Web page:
Color meanings with regard to buttons: Opinions/research?

11 Nov 2011 - 11:19am
2 years ago
5 replies
1820 reads
tdellaringa
2006

One problem that has continually surfaced in my recent work at my place of employment has been button colors. Specifically, little or no thought goes into the meaning of what color is being used for the button in regard to its functionality. Even worse, there is often no thought given to a consistent treatment of buttons across an interface.

So for example, I'll see save buttons that are red, and I'll see the same color being used for a save, change and exit button.

As I'm sure many of you know, it's one thing to simply try and explain such a thing to people, and another to point to some solid research or writing to back it up. I often feel that without something behind what I am saying, I get the "well that's just your opinion" reaction - no matter how correct my observation.

I'm currently trying to modify an interface that is causing our customers a lot of problems, and a big issue to me is the buttons and their colors. So with that, I'm wondering if anyone has any input, links, research or opinions to share on the issue of what types of color to use for what types of buttons. I certainly have my own opinions, but I would love to hear yours and see what references (if any) you might have.

I did find these three interesting pages:

First, this MS WIndows article on MSDN in regard to color in their OS:
http://msdn.microsoft.com/en-us/library/windows/desktop/aa511283.aspx (scroll down to "Color Meaning")

A nice little blog post on Green vs. Red (a big issue in our interface)
http://blog.kissmetrics.com/communicating-color-efficiently/

A nice blog post by Lee Munroe on Associating Colour with Interactions:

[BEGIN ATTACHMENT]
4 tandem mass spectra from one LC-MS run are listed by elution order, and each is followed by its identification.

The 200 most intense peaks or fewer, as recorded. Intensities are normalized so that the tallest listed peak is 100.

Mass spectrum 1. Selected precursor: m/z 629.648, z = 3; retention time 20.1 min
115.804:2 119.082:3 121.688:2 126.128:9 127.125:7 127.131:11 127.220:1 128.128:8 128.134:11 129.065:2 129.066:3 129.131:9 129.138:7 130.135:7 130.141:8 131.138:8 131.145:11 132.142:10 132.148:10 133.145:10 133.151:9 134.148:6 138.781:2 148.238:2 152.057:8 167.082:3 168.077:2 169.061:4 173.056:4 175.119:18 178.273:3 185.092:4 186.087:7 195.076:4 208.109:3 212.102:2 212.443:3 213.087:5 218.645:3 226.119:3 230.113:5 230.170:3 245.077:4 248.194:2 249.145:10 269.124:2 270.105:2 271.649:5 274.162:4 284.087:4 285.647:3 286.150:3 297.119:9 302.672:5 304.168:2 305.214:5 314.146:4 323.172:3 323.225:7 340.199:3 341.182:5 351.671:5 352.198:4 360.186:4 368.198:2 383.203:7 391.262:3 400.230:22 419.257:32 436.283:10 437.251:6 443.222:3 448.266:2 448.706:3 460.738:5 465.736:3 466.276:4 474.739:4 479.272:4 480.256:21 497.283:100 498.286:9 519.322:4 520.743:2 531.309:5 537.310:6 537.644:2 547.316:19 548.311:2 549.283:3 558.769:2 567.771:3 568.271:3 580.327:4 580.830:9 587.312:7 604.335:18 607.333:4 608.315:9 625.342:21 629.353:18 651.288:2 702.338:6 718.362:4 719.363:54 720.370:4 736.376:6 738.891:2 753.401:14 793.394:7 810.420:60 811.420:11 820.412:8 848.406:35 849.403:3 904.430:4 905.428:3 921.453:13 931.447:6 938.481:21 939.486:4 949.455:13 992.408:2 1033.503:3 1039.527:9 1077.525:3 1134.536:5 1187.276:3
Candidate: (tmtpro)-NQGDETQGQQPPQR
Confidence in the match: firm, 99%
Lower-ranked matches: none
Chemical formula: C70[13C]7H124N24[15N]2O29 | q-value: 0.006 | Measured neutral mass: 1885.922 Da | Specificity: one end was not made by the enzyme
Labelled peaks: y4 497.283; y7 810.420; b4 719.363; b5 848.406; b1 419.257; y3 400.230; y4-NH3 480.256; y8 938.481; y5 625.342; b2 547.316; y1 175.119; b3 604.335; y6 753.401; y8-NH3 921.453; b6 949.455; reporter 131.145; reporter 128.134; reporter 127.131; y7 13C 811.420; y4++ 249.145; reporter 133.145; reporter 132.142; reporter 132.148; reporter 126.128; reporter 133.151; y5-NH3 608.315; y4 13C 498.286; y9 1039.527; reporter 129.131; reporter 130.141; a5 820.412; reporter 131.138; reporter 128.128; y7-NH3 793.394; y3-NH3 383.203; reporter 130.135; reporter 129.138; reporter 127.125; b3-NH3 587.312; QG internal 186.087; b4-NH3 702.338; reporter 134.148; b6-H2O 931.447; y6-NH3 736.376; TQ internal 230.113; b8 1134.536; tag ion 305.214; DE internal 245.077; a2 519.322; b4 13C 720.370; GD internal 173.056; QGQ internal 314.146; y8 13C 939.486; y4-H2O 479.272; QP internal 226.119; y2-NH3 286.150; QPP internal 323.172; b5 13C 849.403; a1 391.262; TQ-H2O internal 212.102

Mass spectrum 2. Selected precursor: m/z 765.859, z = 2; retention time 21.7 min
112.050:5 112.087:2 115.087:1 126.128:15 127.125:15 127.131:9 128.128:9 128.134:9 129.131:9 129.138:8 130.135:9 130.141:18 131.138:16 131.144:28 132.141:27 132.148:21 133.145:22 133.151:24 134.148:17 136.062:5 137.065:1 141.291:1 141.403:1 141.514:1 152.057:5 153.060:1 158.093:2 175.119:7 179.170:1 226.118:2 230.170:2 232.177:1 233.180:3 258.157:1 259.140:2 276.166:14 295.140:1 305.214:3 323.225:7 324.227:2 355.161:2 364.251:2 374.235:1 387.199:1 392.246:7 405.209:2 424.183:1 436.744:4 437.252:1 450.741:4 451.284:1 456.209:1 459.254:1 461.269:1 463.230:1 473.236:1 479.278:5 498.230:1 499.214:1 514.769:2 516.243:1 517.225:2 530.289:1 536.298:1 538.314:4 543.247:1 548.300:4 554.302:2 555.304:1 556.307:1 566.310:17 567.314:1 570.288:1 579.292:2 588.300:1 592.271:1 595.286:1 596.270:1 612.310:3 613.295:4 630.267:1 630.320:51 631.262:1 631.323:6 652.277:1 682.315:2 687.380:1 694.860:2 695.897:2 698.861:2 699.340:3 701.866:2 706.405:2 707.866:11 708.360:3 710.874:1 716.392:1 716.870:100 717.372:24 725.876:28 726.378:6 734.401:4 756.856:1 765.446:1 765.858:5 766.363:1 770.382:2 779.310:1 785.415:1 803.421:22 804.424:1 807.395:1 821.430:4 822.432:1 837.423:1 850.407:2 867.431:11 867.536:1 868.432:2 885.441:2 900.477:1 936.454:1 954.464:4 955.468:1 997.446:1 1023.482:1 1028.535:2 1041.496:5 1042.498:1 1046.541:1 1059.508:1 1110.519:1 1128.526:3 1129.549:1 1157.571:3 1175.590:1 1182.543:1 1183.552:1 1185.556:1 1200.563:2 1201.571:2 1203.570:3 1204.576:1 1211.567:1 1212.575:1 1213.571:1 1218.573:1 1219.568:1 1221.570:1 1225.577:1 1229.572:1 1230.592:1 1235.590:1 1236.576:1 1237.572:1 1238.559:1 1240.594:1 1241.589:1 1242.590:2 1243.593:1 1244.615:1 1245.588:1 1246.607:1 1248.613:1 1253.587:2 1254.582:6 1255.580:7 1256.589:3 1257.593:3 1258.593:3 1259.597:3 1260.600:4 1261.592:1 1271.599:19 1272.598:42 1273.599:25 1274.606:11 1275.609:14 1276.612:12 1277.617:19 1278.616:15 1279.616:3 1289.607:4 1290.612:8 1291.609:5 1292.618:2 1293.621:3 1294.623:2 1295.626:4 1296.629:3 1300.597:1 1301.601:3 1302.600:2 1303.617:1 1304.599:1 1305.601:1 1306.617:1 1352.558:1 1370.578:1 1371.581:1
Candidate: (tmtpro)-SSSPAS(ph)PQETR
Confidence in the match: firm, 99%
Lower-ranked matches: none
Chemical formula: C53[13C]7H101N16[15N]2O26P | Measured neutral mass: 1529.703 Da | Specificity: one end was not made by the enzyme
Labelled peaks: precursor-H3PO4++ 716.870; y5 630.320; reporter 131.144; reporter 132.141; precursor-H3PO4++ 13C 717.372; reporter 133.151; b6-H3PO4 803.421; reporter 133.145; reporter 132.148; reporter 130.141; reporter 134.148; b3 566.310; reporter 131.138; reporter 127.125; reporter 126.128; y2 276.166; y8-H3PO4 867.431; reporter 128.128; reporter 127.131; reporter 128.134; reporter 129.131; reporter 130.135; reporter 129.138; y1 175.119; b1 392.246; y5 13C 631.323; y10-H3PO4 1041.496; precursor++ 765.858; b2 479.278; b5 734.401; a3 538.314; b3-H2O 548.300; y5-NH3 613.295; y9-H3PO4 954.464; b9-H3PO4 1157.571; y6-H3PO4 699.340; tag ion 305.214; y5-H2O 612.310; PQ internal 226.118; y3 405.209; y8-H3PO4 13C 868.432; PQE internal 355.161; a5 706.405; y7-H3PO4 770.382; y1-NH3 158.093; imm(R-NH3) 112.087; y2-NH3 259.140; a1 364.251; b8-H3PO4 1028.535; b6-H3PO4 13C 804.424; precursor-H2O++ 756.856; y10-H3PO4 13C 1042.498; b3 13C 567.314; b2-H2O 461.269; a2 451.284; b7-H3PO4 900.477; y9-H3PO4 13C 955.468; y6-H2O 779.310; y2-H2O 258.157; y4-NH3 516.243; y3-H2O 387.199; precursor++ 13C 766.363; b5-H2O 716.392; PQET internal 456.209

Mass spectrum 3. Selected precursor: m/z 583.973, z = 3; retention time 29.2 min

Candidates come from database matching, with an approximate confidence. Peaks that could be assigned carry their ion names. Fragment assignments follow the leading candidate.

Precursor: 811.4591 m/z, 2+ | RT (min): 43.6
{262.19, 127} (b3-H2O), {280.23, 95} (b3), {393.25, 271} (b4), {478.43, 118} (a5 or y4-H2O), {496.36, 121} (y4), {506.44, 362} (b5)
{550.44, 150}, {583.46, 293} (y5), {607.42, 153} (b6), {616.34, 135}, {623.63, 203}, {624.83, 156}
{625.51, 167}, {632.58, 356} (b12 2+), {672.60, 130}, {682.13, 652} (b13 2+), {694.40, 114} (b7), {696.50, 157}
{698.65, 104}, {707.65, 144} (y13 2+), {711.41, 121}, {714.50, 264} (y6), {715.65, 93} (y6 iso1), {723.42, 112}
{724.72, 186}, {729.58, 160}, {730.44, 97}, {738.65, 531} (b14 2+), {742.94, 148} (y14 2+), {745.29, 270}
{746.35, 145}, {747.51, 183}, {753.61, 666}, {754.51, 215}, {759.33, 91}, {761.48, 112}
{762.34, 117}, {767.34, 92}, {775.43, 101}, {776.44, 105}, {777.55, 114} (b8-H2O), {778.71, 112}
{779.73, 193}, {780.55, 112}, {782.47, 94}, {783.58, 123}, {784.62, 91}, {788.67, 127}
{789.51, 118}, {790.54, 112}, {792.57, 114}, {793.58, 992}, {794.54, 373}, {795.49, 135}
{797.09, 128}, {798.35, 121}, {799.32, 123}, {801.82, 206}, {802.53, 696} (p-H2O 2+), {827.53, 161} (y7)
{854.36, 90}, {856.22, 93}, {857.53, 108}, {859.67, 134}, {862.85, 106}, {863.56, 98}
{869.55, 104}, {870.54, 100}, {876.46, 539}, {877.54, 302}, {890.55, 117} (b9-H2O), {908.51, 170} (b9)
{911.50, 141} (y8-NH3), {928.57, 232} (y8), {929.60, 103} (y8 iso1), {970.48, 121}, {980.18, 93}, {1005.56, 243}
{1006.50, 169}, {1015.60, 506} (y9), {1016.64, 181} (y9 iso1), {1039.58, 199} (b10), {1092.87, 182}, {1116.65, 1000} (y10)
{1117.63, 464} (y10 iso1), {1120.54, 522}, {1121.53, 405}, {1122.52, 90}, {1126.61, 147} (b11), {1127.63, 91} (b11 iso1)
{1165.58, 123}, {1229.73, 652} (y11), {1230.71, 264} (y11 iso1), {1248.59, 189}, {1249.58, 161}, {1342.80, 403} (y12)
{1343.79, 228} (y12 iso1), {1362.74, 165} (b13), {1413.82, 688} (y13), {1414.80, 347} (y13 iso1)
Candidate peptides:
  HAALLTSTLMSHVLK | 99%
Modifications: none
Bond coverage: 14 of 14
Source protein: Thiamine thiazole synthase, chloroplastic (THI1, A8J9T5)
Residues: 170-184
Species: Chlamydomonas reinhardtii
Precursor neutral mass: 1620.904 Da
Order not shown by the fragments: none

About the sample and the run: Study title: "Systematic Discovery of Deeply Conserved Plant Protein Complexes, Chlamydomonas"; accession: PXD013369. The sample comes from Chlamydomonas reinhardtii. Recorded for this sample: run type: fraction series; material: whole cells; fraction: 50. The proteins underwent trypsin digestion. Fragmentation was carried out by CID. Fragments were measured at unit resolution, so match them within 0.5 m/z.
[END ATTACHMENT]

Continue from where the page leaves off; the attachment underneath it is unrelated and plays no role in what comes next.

http://www.leemunroe.com/interaction-colour-associations/

Looking forward to your input.

Comments

11 Nov 2011 - 1:26pm
krystaylor
2010

Color is a tricky subject.  I'll be very honest; it's a subjective subject.

There are only a couple things about color that are truly indisputable facts.  First of all, color is culturally influenced.  Here in the US, green means go and red means stop.  In China, red means wealth and luck. So if you are trying to make a case for usage of color, share research on what color means to the primary culture that is going to use your product.

Second is that contrast plays a strong role in usability.  So, a button color which blends too much with the app around it will not stand out.  

Beyond that, most things are subjective. You can find a research study to support just about any color you want to use as being the right color.  Just google "[color] meaning" or "[color] preference" or "[color] psychology".  Your best bet is to try to slowly and systematically educate your colleagues on color theory, because once they understand color theory they'll have a vocabulary to work with.  

I do recommend this article on saturation's relationship to user efficiency - it's well written and laymen seem to respond well to it.  http://uxmovement.com/color/how-color-saturation-affects-user-efficiency/

I'd say though, that far more important than what color your buttons are, is that it's used consistently.  Maybe I'm a heretic, but red is fine for Save if Save and other positive actions are always red.  Consistency matters WAY more than specific color, because even if it's non-intuitive to start, the user can at least file away in their mind "Oh, on that website/in that app, red means go."  You're not helping your user as much as you could, but at least you're not completely blocking them from learning your app.

Hope this helps.  Sorry there's no black-and-white answer (pun intended), but there never is.  :>

14 Nov 2011 - 4:05am
krystaylor
2010

As Krys said consistency is very important. I would add that you should consider it not only throughout your application but also in the more wide ecosystem of applications that your customers are using. This is easier if you know exactly who your users are and can check their PC but even if your application has a more wide and diverse base of users you could conduct a survey or think about their daily work-flow and imagine what other applications they could be using: Open Office, Basecamp, a well known accounting system, ... Your application, which is the new one for your customers, should try to use similar colors with similar meaning if that's not possible at least they should not have opposite meanings as "green = save" in one application and "green = cancel" in your application, as this causes a great cognitive effort and can easily lead to errors. This kind of consideration is especially true if yours or other applications in the work-flow are mission critical.